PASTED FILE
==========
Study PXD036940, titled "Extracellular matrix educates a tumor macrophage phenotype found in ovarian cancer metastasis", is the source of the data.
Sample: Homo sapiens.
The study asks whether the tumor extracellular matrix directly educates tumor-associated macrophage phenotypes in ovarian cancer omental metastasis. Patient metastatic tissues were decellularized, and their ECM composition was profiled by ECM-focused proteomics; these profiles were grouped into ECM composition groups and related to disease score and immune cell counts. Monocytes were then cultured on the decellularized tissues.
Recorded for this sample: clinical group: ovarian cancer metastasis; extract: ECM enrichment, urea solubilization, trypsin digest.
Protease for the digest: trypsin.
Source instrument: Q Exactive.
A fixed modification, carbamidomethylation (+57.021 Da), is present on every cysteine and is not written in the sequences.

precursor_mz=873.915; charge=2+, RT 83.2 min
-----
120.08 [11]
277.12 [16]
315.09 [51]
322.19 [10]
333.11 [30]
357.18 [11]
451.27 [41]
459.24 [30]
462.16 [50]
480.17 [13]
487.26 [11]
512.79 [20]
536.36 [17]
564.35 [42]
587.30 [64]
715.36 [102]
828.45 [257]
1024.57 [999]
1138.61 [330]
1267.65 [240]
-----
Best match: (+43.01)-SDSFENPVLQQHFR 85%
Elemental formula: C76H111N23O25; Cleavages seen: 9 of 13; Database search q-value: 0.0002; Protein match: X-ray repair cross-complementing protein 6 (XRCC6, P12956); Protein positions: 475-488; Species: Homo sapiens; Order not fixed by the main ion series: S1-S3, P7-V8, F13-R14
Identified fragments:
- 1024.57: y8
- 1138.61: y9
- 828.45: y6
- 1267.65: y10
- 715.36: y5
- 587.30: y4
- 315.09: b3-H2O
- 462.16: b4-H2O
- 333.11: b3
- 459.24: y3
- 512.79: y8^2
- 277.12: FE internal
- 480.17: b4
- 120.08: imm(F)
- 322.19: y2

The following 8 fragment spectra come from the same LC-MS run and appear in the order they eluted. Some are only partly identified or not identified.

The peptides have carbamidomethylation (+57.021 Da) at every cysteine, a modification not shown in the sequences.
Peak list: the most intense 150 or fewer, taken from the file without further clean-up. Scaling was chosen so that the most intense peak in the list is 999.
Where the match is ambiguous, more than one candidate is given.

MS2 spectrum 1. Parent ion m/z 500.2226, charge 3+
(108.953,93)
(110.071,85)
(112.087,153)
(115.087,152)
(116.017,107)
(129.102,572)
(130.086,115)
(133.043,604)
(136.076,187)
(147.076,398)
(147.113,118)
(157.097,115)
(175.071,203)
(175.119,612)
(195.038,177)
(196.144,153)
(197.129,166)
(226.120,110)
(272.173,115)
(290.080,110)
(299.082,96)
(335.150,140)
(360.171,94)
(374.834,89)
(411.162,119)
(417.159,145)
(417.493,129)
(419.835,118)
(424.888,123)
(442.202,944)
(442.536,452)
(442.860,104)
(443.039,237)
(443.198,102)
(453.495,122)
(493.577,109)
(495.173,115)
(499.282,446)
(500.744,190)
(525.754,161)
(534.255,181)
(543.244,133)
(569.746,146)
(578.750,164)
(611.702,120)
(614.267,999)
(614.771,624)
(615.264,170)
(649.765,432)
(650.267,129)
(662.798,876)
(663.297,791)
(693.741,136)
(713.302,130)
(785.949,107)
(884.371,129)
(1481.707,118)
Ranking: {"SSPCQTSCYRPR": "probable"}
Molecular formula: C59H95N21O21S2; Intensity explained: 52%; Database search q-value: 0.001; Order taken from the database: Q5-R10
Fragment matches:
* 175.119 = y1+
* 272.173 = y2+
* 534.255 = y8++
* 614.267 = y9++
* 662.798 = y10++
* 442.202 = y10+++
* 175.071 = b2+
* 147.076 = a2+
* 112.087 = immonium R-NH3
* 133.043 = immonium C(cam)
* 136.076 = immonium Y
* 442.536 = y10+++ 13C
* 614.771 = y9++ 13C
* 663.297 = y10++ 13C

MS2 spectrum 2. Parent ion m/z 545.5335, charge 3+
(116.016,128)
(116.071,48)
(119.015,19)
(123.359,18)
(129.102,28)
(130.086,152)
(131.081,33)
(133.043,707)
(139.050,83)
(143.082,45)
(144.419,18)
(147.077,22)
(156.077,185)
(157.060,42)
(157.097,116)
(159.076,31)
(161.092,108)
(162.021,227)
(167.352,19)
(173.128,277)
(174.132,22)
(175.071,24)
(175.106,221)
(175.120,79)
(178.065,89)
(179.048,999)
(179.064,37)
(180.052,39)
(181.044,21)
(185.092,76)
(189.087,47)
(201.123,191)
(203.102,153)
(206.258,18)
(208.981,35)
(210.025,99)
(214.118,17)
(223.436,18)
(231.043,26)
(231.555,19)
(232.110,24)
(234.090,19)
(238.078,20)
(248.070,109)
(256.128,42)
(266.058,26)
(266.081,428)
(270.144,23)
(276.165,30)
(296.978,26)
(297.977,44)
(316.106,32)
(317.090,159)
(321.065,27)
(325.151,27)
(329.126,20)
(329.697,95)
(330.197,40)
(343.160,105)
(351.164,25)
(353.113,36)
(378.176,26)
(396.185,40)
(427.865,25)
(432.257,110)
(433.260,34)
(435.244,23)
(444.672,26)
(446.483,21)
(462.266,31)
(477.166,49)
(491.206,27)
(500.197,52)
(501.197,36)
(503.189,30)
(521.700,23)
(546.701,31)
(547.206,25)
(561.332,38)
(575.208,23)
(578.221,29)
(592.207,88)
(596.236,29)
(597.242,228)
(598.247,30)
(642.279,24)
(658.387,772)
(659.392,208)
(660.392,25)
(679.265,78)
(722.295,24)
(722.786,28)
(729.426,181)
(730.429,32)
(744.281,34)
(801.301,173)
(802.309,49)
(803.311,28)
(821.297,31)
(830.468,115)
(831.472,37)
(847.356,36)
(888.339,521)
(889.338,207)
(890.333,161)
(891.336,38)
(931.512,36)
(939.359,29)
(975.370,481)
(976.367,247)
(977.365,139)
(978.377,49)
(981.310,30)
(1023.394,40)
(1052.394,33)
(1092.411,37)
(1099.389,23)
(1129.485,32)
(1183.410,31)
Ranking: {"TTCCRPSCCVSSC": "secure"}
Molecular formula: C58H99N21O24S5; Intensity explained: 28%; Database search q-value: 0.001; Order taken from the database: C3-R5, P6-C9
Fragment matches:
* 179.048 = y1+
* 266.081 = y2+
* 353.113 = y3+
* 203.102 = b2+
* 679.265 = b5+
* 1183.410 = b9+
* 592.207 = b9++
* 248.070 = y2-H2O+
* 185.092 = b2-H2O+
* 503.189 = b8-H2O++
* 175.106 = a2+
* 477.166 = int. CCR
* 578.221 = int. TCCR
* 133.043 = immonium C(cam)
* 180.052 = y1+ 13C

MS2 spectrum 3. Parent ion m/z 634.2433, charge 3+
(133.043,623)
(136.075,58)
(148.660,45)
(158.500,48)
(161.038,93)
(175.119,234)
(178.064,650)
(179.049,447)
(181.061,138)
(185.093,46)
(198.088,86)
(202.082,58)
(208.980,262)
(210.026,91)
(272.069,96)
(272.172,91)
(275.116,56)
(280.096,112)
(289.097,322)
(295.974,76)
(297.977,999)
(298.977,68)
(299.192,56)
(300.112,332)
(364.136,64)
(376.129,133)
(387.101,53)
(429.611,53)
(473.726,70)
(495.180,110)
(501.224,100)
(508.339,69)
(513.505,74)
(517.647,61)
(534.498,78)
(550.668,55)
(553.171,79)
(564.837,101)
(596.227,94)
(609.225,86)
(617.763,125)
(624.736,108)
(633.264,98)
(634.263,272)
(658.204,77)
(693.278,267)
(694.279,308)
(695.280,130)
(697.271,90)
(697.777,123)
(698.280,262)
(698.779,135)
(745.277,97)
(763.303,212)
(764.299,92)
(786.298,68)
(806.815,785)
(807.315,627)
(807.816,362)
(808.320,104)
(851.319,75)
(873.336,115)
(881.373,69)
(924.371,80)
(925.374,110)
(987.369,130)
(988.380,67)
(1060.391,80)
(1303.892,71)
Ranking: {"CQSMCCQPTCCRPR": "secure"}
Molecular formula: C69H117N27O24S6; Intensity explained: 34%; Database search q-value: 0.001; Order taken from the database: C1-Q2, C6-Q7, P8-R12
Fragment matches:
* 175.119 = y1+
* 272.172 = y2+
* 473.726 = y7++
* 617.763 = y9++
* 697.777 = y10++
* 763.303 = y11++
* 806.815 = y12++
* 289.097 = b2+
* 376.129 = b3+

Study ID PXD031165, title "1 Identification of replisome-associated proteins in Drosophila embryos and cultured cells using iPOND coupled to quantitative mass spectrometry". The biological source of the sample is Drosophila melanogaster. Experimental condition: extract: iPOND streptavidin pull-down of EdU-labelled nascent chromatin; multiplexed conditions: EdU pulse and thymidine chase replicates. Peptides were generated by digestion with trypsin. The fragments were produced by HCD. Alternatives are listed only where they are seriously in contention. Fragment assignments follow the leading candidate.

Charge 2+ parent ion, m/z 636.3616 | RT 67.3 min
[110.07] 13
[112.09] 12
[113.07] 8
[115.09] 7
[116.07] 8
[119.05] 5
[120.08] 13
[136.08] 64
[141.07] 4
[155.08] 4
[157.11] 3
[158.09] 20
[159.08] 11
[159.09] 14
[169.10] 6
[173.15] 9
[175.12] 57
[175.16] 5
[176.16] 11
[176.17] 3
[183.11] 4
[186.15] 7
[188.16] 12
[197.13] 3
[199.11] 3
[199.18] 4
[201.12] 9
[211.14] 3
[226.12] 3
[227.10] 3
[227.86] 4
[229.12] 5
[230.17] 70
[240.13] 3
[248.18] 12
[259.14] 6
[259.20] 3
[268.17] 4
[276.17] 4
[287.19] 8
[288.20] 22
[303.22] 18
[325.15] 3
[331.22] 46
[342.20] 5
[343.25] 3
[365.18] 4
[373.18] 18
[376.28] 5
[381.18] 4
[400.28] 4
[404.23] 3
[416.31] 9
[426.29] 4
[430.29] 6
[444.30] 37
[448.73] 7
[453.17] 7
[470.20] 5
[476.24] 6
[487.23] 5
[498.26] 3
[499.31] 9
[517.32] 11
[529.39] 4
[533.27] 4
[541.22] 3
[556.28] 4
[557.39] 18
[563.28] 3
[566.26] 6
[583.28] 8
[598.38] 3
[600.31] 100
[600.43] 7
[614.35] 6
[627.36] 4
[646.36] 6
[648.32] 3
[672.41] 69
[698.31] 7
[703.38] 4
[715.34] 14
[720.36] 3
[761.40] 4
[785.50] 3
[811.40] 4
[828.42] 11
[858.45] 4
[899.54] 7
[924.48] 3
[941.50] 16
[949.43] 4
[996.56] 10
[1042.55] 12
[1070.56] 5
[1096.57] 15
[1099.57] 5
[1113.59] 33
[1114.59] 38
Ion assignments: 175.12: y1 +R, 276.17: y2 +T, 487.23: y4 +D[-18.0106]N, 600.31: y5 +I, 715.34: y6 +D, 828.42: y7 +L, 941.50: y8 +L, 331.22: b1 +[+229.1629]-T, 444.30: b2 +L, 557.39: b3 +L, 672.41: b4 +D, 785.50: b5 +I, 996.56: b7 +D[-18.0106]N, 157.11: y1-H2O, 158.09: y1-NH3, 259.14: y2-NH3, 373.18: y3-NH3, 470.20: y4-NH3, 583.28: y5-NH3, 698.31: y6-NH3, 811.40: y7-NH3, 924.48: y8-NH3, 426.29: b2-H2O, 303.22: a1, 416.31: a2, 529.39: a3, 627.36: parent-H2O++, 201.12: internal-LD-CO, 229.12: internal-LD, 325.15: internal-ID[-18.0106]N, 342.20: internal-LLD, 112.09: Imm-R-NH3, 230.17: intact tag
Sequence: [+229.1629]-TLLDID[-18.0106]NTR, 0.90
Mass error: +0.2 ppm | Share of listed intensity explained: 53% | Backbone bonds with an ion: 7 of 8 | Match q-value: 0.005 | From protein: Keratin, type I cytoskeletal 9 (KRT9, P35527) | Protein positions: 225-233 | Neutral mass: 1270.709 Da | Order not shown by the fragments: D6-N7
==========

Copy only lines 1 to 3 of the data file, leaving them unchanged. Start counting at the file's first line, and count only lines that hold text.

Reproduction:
Study PXD036940, titled "Extracellular matrix educates a tumor macrophage phenotype found in ovarian cancer metastasis", is the source of the data.
Sample: Homo sapiens.
The study asks whether the tumor extracellular matrix directly educates tumor-associated macrophage phenotypes in ovarian cancer omental metastasis. Patient metastatic tissues were decellularized, and their ECM composition was profiled by ECM-focused proteomics; these profiles were grouped into ECM composition groups and related to disease score and immune cell counts. Monocytes were then cultured on the decellularized tissues.